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Scene, Sunday, August 26, 2007

Venice is one of the top tourist destinations in Europe throughout the year. But starting this week, the northern Italian city is center stage for filmmakers and film enthusiasts.

The 64th Venice Film Festival opens Wednesday and runs through Sept. 8, with a series of world premieres. Producers, directors and the stars of the movies are likely to attend, but it’s also possible for members of the general public to watch some movies — provided they have some money, stamina and luck.

This year marks the 75th anniversary of the festival, which claims the title as oldest in the world. It hasn’t been held every year due to wars and other events.

Most of the films entered in this year’s competition are entrants from American or British filmmakers. That includes the opening film, Joe Wright’s “Atonement,” which stars James McAvoy, Keira Knightley and Vanessa Redgrave.

Other entries include:

• Wes Anderson’s “The Darjeeling Limited,” featuring Owen Wilson and Adrien Brody

• Kenneth Branagh’s “Sleuth,” starring Michael Caine and Jude Law

• Brian De Palm’s “Redacted”

• Andrew Dominik’s “The Assassination of Jesse James by the Coward Robert Ford,” featuring Brad Pitt, Casey Affleck and Sam Shepard

• Tony Gilroy’s “Michael Clayton,” starring George Clooney, Tilda Swanton and Sydney Pollack

• Peter Greenway’s “Nightwatching”

• Paul Haggis’ “In the Valley of Elah,” featuring Tommy Lee Jones, Charlize Theron and Susan Sarandon

Other entries include “Heya fawda” from Egypt, “Nessuna qualita agli eroi” from Italy and “En la Ciudad de Sylvia” from Spain.

A seven-member panel will award the Golden Lion to the top film and Silver Lion to the top director.

But there are dozens of other movies showing out of competition, some making their debuts. They include: Woody Allen’s “Cassandra’s Dream,” featuring Colin Farrell and Ewan McGregor; “The Hunting Party,” starring Richard Gere; and “The Nanny Diaries,” featuring Scarlett Johansson and Laura Linney.

The festival will also pay homage to Westerns, with more than 30 Italian “Spaghetti Westerns” scheduled to play. John Ford’s 1924 silent classic “The Iron Horse” and five movies from the 1950s directed by Budd Boettinger and starring Randolph Scott will also be shown.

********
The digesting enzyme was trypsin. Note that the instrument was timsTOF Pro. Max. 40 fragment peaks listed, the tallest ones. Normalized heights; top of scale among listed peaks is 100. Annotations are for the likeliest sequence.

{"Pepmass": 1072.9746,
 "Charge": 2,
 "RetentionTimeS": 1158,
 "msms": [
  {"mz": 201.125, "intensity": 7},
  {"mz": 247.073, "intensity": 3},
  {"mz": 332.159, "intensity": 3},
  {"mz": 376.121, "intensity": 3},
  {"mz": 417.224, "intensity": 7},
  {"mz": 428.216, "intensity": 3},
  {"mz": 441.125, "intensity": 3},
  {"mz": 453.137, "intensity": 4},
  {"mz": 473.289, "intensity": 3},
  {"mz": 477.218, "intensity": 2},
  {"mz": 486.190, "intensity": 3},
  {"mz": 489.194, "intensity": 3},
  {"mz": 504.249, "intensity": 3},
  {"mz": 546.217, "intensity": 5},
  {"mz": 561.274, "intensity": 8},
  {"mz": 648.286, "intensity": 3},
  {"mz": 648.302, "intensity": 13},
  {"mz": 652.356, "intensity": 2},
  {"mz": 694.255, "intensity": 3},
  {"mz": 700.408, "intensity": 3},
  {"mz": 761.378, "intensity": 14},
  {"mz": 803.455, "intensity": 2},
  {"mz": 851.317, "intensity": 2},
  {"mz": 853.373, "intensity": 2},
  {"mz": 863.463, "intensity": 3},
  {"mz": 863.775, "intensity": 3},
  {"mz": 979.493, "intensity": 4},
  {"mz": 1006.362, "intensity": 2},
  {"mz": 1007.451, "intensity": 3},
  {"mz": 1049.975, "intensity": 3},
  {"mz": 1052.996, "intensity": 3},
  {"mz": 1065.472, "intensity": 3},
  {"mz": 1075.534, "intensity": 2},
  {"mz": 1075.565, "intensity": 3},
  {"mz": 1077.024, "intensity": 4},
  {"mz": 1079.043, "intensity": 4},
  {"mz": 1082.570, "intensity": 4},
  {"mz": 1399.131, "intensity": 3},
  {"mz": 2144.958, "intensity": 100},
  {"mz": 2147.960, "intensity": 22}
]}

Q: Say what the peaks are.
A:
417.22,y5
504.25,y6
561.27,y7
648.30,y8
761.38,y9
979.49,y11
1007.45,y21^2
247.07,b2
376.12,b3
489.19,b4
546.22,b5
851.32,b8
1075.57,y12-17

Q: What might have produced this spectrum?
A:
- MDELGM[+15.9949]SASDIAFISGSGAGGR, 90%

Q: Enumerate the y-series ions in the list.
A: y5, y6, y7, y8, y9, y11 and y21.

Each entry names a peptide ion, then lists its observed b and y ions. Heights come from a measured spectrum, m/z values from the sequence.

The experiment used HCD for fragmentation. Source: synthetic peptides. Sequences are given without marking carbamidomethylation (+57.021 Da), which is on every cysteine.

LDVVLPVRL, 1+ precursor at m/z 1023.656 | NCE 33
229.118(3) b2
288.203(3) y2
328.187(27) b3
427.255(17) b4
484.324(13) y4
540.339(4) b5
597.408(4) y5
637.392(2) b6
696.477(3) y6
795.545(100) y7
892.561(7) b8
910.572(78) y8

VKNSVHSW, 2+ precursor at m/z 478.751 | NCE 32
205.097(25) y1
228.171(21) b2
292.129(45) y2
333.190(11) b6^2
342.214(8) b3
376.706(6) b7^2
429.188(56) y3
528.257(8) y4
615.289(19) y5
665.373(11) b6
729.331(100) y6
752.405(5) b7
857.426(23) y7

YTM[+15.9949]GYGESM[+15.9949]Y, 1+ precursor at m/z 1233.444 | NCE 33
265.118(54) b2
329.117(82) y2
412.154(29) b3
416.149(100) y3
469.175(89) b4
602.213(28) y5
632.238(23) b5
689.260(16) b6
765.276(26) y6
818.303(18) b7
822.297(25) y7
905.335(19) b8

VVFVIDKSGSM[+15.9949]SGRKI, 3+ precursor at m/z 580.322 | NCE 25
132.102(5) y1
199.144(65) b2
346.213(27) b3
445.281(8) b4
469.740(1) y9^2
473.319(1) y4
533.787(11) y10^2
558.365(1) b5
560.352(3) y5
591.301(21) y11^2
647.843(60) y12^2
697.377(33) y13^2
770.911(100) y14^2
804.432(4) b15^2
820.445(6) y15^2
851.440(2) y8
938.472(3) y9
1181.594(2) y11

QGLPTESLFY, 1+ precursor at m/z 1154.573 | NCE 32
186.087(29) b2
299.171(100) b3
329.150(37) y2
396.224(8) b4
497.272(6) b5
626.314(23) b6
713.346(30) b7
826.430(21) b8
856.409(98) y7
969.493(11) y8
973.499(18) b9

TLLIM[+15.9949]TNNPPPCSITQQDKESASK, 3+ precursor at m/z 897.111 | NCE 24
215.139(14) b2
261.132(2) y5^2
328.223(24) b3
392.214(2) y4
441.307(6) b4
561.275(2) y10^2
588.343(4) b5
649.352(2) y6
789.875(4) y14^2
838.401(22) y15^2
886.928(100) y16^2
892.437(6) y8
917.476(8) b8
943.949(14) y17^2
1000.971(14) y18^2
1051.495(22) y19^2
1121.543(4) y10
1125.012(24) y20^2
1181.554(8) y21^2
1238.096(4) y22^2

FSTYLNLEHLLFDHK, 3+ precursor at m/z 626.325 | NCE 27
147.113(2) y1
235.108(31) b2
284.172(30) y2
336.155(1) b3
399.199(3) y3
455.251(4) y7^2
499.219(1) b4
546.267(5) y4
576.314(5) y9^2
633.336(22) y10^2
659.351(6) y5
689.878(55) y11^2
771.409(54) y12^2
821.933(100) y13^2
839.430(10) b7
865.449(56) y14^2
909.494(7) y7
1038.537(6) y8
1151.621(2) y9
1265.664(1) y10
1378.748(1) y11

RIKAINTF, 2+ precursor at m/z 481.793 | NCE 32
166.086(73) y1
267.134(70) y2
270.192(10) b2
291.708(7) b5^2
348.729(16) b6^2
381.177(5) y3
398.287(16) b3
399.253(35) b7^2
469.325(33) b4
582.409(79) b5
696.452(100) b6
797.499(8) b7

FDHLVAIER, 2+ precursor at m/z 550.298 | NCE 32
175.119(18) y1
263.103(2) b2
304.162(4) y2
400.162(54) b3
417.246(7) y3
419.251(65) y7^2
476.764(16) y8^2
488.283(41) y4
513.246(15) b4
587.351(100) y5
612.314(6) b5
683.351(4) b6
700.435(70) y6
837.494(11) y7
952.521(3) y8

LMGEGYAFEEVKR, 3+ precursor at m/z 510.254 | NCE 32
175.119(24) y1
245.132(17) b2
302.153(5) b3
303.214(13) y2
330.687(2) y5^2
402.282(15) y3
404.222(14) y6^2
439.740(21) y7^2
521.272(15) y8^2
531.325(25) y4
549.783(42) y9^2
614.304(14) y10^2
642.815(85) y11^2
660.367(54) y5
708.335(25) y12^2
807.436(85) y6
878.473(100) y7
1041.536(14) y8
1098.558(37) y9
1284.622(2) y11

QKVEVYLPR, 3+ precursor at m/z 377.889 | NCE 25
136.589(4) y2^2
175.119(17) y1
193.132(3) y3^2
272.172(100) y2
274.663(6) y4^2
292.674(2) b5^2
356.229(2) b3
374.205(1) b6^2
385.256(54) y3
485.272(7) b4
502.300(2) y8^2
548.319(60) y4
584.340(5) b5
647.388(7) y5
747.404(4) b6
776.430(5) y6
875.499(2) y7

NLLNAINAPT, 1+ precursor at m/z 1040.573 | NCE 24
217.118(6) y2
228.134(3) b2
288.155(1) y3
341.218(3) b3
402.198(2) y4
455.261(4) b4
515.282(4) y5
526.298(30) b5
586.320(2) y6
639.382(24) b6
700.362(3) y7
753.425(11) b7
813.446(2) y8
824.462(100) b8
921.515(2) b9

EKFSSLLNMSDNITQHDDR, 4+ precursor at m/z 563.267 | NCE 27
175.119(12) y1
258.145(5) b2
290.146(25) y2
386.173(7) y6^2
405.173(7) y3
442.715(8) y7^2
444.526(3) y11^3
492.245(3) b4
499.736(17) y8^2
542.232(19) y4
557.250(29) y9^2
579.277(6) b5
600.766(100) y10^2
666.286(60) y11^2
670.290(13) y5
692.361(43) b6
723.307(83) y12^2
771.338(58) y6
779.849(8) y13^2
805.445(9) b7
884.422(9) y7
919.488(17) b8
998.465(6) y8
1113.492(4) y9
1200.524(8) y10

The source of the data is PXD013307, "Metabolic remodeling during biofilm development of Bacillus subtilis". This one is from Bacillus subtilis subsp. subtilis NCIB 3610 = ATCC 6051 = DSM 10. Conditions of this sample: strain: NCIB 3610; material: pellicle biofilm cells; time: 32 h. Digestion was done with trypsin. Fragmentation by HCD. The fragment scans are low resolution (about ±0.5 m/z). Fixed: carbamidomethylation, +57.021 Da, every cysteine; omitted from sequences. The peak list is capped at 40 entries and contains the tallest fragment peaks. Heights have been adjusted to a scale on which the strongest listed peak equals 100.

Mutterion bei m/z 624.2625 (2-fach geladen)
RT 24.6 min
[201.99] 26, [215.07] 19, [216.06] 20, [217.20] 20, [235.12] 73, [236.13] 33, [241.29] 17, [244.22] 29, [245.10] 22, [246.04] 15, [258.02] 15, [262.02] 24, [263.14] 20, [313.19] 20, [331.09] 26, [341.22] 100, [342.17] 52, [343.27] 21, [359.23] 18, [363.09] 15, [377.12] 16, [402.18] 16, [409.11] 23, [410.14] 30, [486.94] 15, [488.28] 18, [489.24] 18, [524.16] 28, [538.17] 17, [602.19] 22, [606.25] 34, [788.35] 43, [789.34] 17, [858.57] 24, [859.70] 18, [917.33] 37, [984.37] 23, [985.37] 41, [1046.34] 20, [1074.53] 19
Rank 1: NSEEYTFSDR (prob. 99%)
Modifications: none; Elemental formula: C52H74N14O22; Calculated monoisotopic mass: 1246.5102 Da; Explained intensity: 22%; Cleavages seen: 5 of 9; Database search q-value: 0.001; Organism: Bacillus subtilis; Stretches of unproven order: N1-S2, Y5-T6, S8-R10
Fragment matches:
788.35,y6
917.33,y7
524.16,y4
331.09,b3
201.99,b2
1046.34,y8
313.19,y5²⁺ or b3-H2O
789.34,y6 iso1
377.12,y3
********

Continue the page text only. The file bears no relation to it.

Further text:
American director Tim Burton, who has had a few of his movies premiere at the festival over the years, will be honored Sept. 5 with a Golden Lion for lifetime achievement.

Another acclaimed director, Ridley Scott, will debut a re-tooled version of “Bladerunner,” the 1982 science fiction film starring Harrison Ford, at midnight on Sept. 1.

Even those who can’t get tickets might be able to catch a glimpse of a star or an upcoming film at a movie village set up along Venice’s Lido, where most of the festival takes place.

Specific timetables for most screenings should be listed on the Internet at, a good source for all sorts of information about the festival.

What to Know

n Two venues on Venice’s Lido are open to the public and will show films daily. Three other venues have restricted access. All visitors have to be 18 or older. Bags can be checked, but not carried into the venues.

n The Sala Grande seats 1,100 people. The daily schedule features showings at 11 a.m. (10 euros), 3 p.m. (10 euros), 5 p.m. (15 euros), 7:30 p.m. (40 euros), 10 p.m. (28 euros) and midnight (15 euros).

n PalaBiennale has 1,700 seats. Films will be shown at 1, 3 and 5 (all 8 euros), with double features scheduled at 8:30 p.m. (16 euros) and the last show at 11 p.m. (10 euros).

n Passes good for watching movies at specific times each day are also available, ranging from 150 to 1,200 euros.

n Tickets, if available, can be purchased at the Piazzale del Casino and Palabinnale along the Lido from 8 a.m. to noon or in Venice at the Palazzio Querini Dubois from 8-1:30 and 3:30-6. Requests can be made via fax at 041-2726623. For more information, call 041-2726674 between 10-1 and 3-6.

n A water bus service is scheduled to depart in front of Venice’s main train station, ferrying passengers to the festival area every 20 minutes from 4:40 p.m. to midnight. Other lines, including the 1, 51, 52, 61 and 82 will take passengers to the Lido-Piazzale Maria Elisabetta stop, where they can walk or take a bus the rest of the way.

Kent has filled numerous roles at Stars and Stripes including: copy editor, news editor, desk editor, reporter/photographer, web editor and overseas sports editor. Based at Aviano Air Base, Italy, he’s been TDY to countries such as Afghanistan Iraq, Kosovo and Bosnia. Born in California, he’s a 1988 graduate of Humboldt State University and has been a journalist for almost 38 years.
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